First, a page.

intravenous-drug users in Delaware, heroin-related deaths have increased.

In 1999, Delaware recorded 15 heroin deaths, according to the Office
of National Drug Control Policy. There were 21 deaths in 2000 and 32
deaths in 2001. The number of heroin-related admissions to adult
treatment programs has fallen from 2,393 in 1999 to 1,991 in 2002.

While there are scores of advocates for needle-exchange programs, some
question whether they are effective.

Dr. Eric A. Voth, a Topeka, Kan., addiction specialist and chairman of
the Institute on Global Drug Policy, a nonprofit organization that
promotes strategies aimed at reducing illegal drug use, said some
studies show higher HIV and hepatitis infection rates among addicts
who participate in needle exchanges than among those who do not.

Voth said evidence does not support claims that the Baltimore program
is successful. "Most people consider them, at least most people in the
drug prevention and treatment world, just a drastic failure."

Despite the resistance in the General Assembly, Delaware's law
enforcement community supports the idea of a pilot program here.

"Sen. Henry's heart is in the right place. She's basically trying to
eliminate disease as far as AIDS and hepatitis," said Newport Police
Chief Michael Capriglione, president of the Delaware Police Chiefs'

However, not all law enforcement officers favor needle exchange

"When you give them free clean needles, you've written them off. What
you've done, in essence, is you've told them what they're doing is
fine," said retired federal Drug Enforcement Administration agent
Wayne J. Roques.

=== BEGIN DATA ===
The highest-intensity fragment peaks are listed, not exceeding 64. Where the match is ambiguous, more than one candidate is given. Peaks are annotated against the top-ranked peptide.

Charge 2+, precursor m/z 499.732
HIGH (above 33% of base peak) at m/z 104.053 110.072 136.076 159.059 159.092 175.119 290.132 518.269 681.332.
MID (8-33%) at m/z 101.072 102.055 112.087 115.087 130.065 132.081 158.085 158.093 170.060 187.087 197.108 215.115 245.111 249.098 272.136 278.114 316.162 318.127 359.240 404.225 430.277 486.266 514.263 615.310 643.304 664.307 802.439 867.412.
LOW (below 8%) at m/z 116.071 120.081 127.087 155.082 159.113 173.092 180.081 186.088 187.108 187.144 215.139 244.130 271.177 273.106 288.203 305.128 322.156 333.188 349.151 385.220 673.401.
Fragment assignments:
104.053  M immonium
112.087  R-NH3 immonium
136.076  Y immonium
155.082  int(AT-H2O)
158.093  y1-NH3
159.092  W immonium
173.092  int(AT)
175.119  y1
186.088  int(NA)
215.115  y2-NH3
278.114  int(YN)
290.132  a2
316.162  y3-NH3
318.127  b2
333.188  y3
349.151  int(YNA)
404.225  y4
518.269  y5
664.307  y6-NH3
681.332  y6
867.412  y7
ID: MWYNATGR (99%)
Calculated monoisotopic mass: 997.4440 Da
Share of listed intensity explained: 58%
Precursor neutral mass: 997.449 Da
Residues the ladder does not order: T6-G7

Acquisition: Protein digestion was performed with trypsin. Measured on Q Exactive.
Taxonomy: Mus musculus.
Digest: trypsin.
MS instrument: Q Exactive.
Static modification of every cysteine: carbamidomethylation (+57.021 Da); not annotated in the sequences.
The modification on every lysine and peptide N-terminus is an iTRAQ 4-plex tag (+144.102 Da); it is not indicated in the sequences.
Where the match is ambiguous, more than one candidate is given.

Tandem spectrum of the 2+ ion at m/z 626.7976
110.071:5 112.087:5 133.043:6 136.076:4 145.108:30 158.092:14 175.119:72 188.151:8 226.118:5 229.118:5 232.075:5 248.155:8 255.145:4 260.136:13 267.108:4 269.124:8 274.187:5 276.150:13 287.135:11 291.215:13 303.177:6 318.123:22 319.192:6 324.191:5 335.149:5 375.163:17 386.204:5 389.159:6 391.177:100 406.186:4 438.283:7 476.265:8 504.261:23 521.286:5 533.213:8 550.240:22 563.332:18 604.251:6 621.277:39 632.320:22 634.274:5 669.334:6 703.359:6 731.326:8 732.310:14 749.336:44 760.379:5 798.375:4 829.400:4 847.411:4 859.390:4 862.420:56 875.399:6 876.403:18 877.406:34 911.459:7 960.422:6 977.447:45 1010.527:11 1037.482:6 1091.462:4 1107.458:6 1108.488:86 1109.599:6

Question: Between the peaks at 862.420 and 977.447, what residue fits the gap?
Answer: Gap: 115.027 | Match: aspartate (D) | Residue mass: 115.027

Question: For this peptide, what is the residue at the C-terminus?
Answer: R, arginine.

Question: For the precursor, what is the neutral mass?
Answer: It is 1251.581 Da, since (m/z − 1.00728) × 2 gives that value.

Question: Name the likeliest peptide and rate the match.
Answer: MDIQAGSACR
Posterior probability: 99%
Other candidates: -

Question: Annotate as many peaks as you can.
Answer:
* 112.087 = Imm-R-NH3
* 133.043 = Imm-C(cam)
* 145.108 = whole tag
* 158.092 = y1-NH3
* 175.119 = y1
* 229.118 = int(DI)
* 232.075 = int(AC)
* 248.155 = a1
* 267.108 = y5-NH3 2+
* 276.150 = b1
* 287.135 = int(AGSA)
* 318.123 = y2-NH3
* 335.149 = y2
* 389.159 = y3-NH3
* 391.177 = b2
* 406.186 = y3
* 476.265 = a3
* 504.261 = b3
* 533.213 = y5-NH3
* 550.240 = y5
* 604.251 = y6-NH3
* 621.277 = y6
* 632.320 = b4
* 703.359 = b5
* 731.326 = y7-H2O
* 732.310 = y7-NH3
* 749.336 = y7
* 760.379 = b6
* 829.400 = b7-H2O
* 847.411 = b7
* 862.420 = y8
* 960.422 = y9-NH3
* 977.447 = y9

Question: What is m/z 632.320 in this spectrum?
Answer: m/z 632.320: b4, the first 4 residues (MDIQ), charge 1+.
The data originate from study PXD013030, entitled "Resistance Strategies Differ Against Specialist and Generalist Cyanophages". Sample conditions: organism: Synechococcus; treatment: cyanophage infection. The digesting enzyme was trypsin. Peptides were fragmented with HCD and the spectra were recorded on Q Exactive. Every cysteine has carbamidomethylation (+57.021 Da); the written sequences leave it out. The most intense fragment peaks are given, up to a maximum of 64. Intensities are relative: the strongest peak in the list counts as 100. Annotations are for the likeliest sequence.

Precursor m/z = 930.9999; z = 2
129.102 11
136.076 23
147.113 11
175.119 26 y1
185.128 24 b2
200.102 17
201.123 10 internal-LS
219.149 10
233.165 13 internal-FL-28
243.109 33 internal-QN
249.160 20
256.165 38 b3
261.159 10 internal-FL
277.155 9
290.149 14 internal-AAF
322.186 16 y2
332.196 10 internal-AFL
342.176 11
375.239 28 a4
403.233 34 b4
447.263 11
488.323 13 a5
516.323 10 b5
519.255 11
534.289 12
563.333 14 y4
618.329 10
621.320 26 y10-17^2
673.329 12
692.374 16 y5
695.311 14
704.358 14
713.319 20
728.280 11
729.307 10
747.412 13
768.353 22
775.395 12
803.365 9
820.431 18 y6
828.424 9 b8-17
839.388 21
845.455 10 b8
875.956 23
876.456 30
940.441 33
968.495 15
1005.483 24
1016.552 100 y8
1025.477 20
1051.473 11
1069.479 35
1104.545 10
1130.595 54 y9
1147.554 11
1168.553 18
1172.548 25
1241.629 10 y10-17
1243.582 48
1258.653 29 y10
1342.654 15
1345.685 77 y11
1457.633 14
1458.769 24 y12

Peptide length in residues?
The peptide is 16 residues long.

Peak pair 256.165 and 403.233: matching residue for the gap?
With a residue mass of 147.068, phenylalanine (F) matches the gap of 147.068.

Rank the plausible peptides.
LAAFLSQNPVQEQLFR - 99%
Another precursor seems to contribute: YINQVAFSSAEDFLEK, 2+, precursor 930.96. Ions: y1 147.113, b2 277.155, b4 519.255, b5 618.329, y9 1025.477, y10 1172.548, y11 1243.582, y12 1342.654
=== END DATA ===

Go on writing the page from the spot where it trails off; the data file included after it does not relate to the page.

Short of establishing a needle-exchange program, the General Assembly
could decriminalize syringe possession, according to Susan R. Weimer,
executive director of the Delaware HIV Consortium. Weimer said
nonprofit groups would then have the ability to develop their own
programs without state money.

"This would then allow any nonprofit organization to develop their own
program," Weimer said, adding that state funds would not have to be

Baltimore Rate Was Spiraling

The Baltimore program faced similar political opposition, and a
legislative initiative failed in 1992 and 1993.

But in 1994 the Maryland General Assembly, swayed by Baltimore's
spiraling AIDS rate, approved a pilot program - provided the city paid
for it.

Today, the Baltimore project has a budget of $600,000 and distributes
clean needles to about 14,500 drug users.

The program has more than 400 drug-treatment slots for participants
who want to kick the habit.

Michele Brown, the program's director, takes to the streets of West
Baltimore in a specially outfitted recreational vehicle to exchange
contaminated syringes for clean ones.

She said she sees success stories almost every day.

"Our needle exchange is a route to treatment," Brown said in a
telephone interview from a needle-exchange site. "Just yesterday we
were sitting in the van and this lady stopped by and thanked us. She's
been clean two years and has a brand new car."

Brown and other supporters said needle-exchange programs do not
encourage drug use because they only serve people who turn in a used

As for charges that the programs would lure youths into drug abuse,
the average age of the Baltimore participants is 41. In 2001, only one
participant was a minor.

According to the nonprofit Center for Innovative Public Policies, the
Baltimore program has reduced the number of needles discarded in the
street, cut the rate of needle sharing and increased the number of
people in drug treatment.

In Delaware, intravenous drug users and those who have sex with them
now account for more than half of new HIV infections, according to
data released last month.

Renee Beaman, who runs the Beautiful Gate Outreach Center at Bethel
AME Church in Wilmington, said in an interview last month that the
AIDS rate in her community justifies another look at needle exchanges.

"We might need to look at some new ways, this being one," Beaman said.
"Drugs are fueling this epidemic and we have to realize that and see
what we can do."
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MAP posted-by: Larry Seguin